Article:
A Warning Hazard: System Deficiency From AIDS

Even corporate systems have some deficiency syndromes that can catch on and spread like wildfire and eventually render a developed system, both fabricated and packaged, totally useless at some point in time. Most of the time, the cause for this is poor systems analysis and design that an organization wants the system to produce. The common know how is that once a company implements a system, it can produce anything that management wants it to have. While this may be possible, there is also the question on whether during the early stages of development; all needed inputs from the critical parts of the organization were properly endorsed to the assigned development team. Most of the time, there are small overlooked procedures that eventually become a major part for some aspects for proper analysis and evaluation by management.

This is something I refer to as the Allocating Information Deficiency System or AIDS. In a way, this is similar to the widely known sexually transmitted disease in terms of spreading and in some cases, even become the downfall for some developed systems. In the early stages of developing a suitable system for an organization, total focus must be given on the backbone hierarchy of the system to be. Some parties take this stage of development for granted, opting to wait for the final product that does not necessarily follow. While it is true that seeing a system operational takes away most of pressure, this can only hold true for a temporary period of time. Experience wise, the early stages may make the developers grinning from ear to ear. However, at some point of time this will be like a person who does not know how to swim. The more you fight the current, the more complicated your problem becomes. By this time, you may not be able save what is left and may end up trashing the system to which you have put in so much effort. There is of course the usual backup that you have, but unless the problem is addressed early on, you will eventually go through these rollbacks again and again.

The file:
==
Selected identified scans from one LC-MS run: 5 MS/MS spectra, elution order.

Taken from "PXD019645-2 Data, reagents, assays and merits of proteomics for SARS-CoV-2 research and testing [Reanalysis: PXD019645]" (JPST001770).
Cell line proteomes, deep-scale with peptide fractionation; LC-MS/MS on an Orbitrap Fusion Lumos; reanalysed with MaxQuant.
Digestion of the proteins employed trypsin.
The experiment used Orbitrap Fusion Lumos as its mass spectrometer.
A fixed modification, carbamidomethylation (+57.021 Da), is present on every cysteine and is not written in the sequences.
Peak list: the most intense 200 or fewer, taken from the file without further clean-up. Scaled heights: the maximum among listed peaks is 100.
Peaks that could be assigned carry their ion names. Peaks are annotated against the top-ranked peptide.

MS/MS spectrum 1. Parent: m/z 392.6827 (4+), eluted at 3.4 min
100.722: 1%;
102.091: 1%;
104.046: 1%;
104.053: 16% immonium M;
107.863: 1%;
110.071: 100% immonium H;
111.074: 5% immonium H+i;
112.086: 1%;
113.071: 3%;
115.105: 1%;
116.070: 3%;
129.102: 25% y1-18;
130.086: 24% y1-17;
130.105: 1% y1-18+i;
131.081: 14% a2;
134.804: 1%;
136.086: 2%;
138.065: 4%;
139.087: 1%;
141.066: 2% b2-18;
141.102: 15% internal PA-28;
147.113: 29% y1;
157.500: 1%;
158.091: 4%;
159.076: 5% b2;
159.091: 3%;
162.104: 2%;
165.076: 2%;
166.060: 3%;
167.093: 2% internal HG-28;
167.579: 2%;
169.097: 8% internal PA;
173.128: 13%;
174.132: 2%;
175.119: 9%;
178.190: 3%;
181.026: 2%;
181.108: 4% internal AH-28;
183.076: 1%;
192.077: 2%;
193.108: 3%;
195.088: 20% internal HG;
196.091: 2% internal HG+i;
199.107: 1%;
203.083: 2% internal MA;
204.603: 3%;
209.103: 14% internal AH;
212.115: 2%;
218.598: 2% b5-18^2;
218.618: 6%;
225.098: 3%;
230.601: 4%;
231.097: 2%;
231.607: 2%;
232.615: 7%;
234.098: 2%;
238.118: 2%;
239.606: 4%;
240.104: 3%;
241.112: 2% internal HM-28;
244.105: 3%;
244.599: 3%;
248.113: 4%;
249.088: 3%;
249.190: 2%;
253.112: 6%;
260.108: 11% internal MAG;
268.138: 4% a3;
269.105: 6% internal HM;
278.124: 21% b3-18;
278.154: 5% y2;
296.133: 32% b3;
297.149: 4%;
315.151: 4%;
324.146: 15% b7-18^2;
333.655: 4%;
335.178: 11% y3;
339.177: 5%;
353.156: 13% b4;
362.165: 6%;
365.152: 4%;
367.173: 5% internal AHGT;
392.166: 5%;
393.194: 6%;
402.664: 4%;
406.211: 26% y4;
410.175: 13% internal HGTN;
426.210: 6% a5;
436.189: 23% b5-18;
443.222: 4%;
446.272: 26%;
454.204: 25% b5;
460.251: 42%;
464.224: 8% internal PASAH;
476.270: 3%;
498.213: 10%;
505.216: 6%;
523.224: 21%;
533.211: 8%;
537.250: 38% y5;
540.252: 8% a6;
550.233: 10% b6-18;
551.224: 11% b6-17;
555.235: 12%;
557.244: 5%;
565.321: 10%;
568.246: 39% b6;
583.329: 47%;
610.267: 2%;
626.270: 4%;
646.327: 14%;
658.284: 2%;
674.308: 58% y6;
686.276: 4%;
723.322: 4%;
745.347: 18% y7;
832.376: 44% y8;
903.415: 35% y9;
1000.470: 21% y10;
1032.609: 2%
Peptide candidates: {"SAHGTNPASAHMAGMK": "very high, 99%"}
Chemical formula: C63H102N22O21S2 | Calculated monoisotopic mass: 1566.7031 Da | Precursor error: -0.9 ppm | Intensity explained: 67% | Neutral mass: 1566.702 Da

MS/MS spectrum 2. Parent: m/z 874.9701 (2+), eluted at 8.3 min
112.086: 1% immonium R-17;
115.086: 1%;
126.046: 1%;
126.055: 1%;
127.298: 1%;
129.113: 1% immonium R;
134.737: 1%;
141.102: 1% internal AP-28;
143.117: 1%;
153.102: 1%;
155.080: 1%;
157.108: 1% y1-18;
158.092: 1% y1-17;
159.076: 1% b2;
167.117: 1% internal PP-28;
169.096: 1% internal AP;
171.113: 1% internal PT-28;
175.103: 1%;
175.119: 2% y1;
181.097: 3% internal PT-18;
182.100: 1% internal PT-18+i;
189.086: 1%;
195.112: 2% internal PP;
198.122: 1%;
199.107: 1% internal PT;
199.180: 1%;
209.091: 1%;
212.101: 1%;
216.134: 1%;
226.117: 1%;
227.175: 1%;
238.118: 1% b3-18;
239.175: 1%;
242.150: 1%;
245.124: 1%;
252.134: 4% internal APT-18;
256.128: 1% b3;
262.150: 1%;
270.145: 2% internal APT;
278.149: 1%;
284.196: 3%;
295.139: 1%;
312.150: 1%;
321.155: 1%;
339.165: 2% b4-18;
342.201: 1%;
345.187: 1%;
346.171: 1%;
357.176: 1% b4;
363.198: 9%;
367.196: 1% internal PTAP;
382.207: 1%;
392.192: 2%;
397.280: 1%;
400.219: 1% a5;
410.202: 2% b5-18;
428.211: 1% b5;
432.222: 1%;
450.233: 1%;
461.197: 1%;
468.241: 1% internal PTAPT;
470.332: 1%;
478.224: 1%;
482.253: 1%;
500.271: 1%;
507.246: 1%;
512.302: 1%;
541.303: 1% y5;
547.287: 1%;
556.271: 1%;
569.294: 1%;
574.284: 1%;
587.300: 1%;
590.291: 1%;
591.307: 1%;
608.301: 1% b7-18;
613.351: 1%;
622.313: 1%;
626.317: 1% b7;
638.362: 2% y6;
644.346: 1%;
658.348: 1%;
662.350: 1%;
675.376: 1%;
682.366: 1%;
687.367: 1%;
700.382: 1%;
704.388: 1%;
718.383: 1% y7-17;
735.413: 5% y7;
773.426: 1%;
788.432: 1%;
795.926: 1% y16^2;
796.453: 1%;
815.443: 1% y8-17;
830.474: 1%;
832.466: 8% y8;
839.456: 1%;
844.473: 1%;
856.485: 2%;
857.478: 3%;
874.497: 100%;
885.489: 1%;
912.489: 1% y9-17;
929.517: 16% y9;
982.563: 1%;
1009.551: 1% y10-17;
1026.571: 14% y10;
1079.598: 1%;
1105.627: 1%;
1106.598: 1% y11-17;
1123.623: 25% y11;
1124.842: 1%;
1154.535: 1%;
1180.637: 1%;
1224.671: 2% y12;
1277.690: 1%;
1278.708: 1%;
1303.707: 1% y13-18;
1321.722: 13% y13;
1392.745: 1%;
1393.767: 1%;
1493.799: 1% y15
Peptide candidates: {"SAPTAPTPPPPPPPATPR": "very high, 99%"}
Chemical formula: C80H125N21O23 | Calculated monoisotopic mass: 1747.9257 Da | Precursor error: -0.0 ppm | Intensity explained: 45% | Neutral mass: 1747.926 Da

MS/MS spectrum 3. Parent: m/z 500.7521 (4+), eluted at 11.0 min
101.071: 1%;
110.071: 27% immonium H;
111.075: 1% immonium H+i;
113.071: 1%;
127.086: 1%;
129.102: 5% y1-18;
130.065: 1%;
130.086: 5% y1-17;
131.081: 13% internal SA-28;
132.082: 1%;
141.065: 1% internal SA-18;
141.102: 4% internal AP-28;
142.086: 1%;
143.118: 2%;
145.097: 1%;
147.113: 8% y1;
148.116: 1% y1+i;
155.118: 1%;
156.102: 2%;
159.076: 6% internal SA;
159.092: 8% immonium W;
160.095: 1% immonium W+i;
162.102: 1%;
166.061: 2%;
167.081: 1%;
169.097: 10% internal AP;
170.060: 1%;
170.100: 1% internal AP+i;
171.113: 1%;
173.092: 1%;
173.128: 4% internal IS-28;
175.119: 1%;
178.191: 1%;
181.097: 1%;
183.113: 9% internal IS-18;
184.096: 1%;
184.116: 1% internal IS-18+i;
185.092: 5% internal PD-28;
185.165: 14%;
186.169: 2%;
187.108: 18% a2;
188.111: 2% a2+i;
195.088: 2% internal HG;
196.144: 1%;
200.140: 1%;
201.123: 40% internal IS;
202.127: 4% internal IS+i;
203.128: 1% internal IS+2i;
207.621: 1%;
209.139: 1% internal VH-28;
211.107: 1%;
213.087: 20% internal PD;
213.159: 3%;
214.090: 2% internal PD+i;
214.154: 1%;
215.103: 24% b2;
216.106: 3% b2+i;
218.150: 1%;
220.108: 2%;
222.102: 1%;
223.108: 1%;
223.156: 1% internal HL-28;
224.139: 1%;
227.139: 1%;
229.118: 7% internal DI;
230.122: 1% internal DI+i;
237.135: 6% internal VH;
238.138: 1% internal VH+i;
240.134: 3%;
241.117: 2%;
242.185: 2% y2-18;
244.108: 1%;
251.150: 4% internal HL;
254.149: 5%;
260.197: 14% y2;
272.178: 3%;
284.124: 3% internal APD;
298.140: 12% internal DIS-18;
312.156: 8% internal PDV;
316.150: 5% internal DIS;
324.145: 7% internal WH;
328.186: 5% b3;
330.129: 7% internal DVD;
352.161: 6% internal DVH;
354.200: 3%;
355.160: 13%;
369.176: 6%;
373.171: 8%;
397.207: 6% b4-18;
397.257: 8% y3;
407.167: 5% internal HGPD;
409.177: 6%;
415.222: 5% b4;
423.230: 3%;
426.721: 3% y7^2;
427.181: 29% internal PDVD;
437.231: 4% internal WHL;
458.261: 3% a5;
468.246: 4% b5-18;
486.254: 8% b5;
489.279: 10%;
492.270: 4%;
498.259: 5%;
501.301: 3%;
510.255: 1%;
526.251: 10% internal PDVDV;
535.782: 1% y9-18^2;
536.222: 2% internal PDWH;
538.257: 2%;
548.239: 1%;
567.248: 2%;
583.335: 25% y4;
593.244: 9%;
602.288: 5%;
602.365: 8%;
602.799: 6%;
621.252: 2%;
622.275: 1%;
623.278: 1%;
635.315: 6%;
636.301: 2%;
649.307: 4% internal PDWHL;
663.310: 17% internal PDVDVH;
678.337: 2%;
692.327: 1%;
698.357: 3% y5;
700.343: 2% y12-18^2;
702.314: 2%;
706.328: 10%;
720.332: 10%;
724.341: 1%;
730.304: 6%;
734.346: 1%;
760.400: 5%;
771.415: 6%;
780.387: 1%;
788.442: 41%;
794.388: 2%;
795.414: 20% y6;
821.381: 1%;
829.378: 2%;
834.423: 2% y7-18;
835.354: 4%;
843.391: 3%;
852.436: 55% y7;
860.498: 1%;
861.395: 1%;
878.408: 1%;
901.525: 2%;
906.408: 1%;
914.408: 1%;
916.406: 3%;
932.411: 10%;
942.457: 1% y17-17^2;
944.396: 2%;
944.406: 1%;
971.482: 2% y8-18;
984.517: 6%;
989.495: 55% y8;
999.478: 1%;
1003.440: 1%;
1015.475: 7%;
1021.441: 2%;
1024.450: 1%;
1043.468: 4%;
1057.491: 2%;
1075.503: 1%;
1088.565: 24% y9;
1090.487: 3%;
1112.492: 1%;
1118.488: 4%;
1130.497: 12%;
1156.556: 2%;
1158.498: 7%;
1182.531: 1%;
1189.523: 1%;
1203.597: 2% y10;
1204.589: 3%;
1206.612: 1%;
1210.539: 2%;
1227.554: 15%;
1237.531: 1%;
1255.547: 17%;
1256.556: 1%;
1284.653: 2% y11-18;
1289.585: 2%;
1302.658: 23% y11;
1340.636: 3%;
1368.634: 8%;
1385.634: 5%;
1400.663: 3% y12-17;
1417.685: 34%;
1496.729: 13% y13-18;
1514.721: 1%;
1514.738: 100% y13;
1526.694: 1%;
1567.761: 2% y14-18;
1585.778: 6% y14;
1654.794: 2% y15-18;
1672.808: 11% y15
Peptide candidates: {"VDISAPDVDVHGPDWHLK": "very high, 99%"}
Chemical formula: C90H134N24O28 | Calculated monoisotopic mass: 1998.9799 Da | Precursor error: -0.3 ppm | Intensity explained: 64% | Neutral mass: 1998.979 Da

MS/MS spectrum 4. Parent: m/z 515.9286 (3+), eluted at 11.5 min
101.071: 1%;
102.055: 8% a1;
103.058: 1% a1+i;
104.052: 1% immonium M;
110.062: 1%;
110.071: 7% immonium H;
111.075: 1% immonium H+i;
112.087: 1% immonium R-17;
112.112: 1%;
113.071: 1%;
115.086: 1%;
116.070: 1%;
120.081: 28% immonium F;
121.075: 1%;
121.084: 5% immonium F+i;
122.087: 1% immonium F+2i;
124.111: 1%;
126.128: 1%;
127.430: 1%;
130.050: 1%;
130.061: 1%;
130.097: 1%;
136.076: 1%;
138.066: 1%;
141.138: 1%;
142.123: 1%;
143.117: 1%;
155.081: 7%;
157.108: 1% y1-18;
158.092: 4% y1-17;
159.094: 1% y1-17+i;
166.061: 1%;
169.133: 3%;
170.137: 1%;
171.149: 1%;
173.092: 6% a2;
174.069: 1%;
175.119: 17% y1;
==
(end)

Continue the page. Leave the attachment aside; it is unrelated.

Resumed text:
The early stages may be boring and pressuring in systems development, but it is the most critical part before you carry on and start with the programming proper. That is why most system developers use a Time Chart to see that they are in schedule and to properly iron out the deficiencies to the last detail. Hard work and sleepless nights shall surely be a part of this, but if one looks closely, it is better to commit and identify the mistakes early, rather that realize the shortcomings of a developed system, after some years of operation. In these scenarios, its either you go back to the drawing board, itemizing each procedure one by one to see the problem, or for very extreme cases, trash that system and start anew… something that may be deemed as the worst nightmare for any company or system developer/s.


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